This, the sixth ecumenical council, first met on 7 November 680 and ended its eighteen sessions on 16 September 681. The number of bishops attending was under 300, and the minutes of the last session have only 174 signatures attached to them. The was convened by Emperor Constantine IV to settle the Monothelite controversy that had convulsed the Eastern church. MONOTHELITISM held that there was only one will in the God-man; it was designed to heal the breach between the and the Chalcedonian Christians in the face of the Persian and Muslim invasions. In 624 a reconciling formula was drawn up that asserted there were two natures in Christ but only one mode of activity or “energy”—a formula found earlier in the writings of CYRIL OF ALEXANDRIA.

The formula, however, was rejected by Sophronius of Jerusalem, and in correspondence on the subject between Sergius, patriarch of Constantinople, and Honorius I the latter used the term “one will” in Christ, which soon replaced the more acceptable “one energy.” The term was used in the Ecthesis issued by Emperor Heraclius I in 638, which forbade mention of energy and admitted only “one will.” This became the rallying cry of the Monothelites. However, the Ecthesis was withdrawn by Emperor Constans II in 648 and was replaced by another, less contentious document called Typos.

This did not solve the problem, and the doctrine of the two wills in Christ was eventually affirmed at a synod convened at Rome by Agatho in 680. A letter concerning this doctrine was delivered by papal delegates to Emperor Constantine IV, who immediately called a of the bishops of the patriarchates of Constantinople and Antioch. Although the emperor had no intention that it should be an ecumenical council, this title was assumed when the council assembled at the first session—representatives had come from the patriarchates of Alexandria and Jerusalem, then in Muslim hands. The sessions were held in the domed hall (or possibly chapel) of the imperial palace, which the acts of the council call Trullo.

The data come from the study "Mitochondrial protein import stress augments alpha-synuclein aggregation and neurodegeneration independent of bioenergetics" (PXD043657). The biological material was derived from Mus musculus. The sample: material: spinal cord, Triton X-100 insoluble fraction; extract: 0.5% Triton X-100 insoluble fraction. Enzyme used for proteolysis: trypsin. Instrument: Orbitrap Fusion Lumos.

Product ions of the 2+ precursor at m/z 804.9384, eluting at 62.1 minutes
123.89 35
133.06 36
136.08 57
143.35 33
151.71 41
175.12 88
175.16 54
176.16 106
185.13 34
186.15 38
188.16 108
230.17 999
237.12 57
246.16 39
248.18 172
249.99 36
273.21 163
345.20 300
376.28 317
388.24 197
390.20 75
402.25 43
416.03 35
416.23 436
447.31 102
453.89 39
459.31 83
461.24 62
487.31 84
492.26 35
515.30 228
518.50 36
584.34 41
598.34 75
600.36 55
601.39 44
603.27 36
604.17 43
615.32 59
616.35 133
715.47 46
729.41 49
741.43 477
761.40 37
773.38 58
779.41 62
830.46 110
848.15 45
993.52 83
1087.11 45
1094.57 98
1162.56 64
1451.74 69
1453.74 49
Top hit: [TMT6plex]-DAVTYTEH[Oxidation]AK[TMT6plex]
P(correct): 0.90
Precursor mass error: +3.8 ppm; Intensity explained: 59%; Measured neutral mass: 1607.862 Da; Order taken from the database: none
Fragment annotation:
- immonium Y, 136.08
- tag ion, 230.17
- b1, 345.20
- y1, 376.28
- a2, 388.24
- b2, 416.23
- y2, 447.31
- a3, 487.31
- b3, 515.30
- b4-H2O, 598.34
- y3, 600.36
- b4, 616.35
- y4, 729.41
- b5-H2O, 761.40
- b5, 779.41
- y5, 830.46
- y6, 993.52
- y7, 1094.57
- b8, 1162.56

The definition of faith issued by the accepts the Chalcedonian definition and the creeds of NICAEA (325) and CONSTANTINOPLE (381). It concludes:

Believing our Lord to be one of the and after the our true God, we say that His two natures shone forth in His one subsistence in which He both performed the miracles and endured the sufferings . . . not in appearance only but in very deed, and this by reason of the difference of nature that must be recognized in the same Person, for although joined together yet each nature wills and does the things proper to it and that without division or confusion. Wherefore we confess the two wills and two energies, concurring most fitly in Him for the salvation of the human race.

The Third of Constantinople, in asserting two wills and two energies in the God-man, effectively brought to an end the Monothelite controversy. It should be noted, however, that the council, while rejecting any physical unity of the two wills or energies in Christ, admitted the existence of a moral unity resulting from a harmony between the divine and human wills.


  • Fliche, A., and V. Martin, eds. Histoire de l’église, Vol. 5, Grégoire le Grand. Les états barbares et la conquête arabe (590-757), ed. L. Bréhier and R. Aigrain. Paris, 1947.
  • Grumel, V. “ sur l’histoire du monothélitisme.” Echos d’Orient 27 (1928):6-16, 257-77; 28 (1929):19-34, 272-82; 29 (1930):16-28.
  • Heféle, C. J., and H. Leclercq, trans. Histoire des conciles, Vol. 3, pt. 1, pp. 472-538. Paris, 1909.
  • Schaff, P., and H. Wace, eds. A Select Library of Nicene and Post- Nicene Fathers, Vol. 14, The Seven Ecumenical Councils, ed. Henry A. Percival, pp. 325-52. Grand Rapids, Mich., 1956.